Nature Takes One Back from Nurture


Genetically identical mice with different DNA methylation produce different tail types. (Photograph courtesy of Emma Whitelaw, University of Sydney, Australia/Wikimedia Commons)

Ah, nature and nurture, those eternal enemies. What once used to be the domain of philosophy and English classes has migrated over the past century to the sphere of science, culminating in the completion of The Human Genome Project in 2003. But far from settling this age-old battle, the HGP may have reinvigorated it. Now that scientists know the roughly 24,000 genes that code for proteins in the human genome, they also know that those genes alone cannot explain the complexity of the human body. Many are now looking for the missing parts of the story in regulatory sequences hidden in “non-coding” DNA, but others are looking at a concept, called epigenetics, where nurture/environmental factors have a chance to make a comeback.

Epigenetics – “upon” genetics, if you’re into word dissection – is the modification of genes without changing their DNA sequence. There are several different epigenetic mechanisms that can modify a gene’s expression, many of which are too complex to tackle in one article. But one epigenetic process is relatively simple at heart – DNA methylation, where the addition of a methyl group to the nucleotide cytosine can effectively silence genes. Those methylated genes can then be handed down to offspring cells or offspring people, a form of non-genetic heritability sometimes known as “cell memory” or “genetic imprinting.” DNA methylation also creates a space for environmental factors, which could presumably change the methylation of genes during a person’s life and thus have dramatic effects upon gene expression.

But is DNA methylation purely a tool for nurture to scramble nature? Not so fast, says Chunyu Liu, assistant professor of psychiatry and behavioral neuroscience at the University of Chicago Medical Center. In a paper published last week in the American Journal of Human Genetics, Liu and colleagues discovered that, for some genes, DNA methylation is under genetic control – that is, genes control the methylation of other genes, and thus their expression.

“Previously, we thought that genetics and epigenetics were two separate things,” Liu said. “When you talk about epigenetics, people think it’s more environmental. Basically, this is the first time we go deep into the genetic components of DNA methylation. I think it’s an important bridge.”

The secret to finding the genes pulling the strings of epigenetics was to think about DNA methylation in a different way: not as a process, but as a genetic trait. Quantitative traits are characteristics determined by multiple genes producing a spectrum of outcomes, as in height or blood pressure. These are all complex traits that are administered by multiple genes, but genetic analysis methods can be used to find particular stretches of DNA important for determining the ultimate outcome.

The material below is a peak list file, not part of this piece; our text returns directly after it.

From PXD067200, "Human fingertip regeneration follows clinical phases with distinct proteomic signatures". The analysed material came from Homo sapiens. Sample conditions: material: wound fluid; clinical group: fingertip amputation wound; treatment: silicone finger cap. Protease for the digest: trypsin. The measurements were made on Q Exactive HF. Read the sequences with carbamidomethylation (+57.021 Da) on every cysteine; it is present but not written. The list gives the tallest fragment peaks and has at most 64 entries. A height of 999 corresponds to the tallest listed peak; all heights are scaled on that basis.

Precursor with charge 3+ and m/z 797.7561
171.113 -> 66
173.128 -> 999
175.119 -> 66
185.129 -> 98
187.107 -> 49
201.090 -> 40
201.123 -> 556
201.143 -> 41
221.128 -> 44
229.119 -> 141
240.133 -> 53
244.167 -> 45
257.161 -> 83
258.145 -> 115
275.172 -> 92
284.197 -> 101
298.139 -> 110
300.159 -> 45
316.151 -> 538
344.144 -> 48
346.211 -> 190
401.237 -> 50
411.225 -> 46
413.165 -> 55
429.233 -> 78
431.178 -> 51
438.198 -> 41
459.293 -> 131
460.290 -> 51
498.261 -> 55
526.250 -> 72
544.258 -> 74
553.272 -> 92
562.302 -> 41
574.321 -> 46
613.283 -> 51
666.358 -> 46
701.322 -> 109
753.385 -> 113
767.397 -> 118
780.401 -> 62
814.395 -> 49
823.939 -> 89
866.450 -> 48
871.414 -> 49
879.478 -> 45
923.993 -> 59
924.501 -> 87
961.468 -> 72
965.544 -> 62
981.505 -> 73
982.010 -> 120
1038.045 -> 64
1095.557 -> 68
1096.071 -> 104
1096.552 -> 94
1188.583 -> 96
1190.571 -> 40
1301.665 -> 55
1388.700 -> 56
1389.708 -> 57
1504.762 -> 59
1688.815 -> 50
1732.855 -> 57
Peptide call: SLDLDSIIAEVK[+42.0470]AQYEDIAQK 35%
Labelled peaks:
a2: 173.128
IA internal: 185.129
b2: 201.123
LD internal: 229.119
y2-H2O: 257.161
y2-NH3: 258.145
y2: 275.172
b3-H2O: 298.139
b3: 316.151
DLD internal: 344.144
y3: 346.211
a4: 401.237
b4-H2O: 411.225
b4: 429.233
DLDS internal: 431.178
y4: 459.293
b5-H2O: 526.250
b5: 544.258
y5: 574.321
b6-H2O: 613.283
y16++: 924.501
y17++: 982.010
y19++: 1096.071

Using human brain samples from people with psychiatric disorders and normal controls, Liu and his colleagues found that there was indeed high variability of DNA methylation between individuals. That allowed the researchers to treat the methylation state of specific genes as a quantitative trait – in different people, a particular gene could be methylated a lot, a little, or somewhere in between. Comparing that methylation state to sequence variations located elsewhere in the person’s DNA revealed segments that appear to control methylation state, some very far away in genetic distance from the gene being methylated. That demonstrates genetic control of epigenetics, but leaves open the question of how exactly the control is taking place.

“This is just the first step, it’s just the mapping,” Liu said. “Right now, the only thing we can see is that there’s a strong genetic component inside. We don’t know the detail of the machinery. There’s still lots and lots of mystery.”

Mysterious, but still consequential. The methylated genes that Liu and his team studied can have dramatic effects on a person. One gene, called IRF6, is thought to be involved in the birth defect of a cleft palate, and mice with the gene deleted show abnormal skin, limb and head development. Silencing the gene with methylation at a key point in a person’s growth could have dramatic medical consequences.

Under healthier circumstances, the genetic control of DNA methylation can make sure that the right genes are turned on or off at the right time, leading to the intricate construction of the human body. But don’t count out nurture yet; Liu said that he doesn’t think all DNA methylation is so tightly scripted, and that there remains room for the environment to exert an influence on other important genes.

“You can imagine it’s like a spectrum,” Liu said. “Some genes have strong genetic programming inside so that at a particular stage their methylation is strictly genetically determined. Some other genes are more responsive to the environment – they’ll maybe have half genetic component, half environmental factors [determining methylation]. And there may be some others that are completely responsive to the environment.”

“Whenever we talk about epigenetics, we need to think about how much contribution comes from the genetic part or the environment part. That’s the major thing we should get out of this paper.”


Zhang, D., Cheng, L., Badner, J., Chen, C., Chen, Q., Luo, W., Craig, D., Redman, M., Gershon, E., & Liu, C. (2010). Genetic Control of Individual Differences in Gene-Specific Methylation in Human Brain The American Journal of Human Genetics, 86 (3), 411-419 DOI: 10.1016/j.ajhg.2010.02.005

About Rob Mitchum (525 Articles)
Rob Mitchum is communications manager at the Computation Institute, a joint initiative between The University of Chicago and Argonne National Laboratory.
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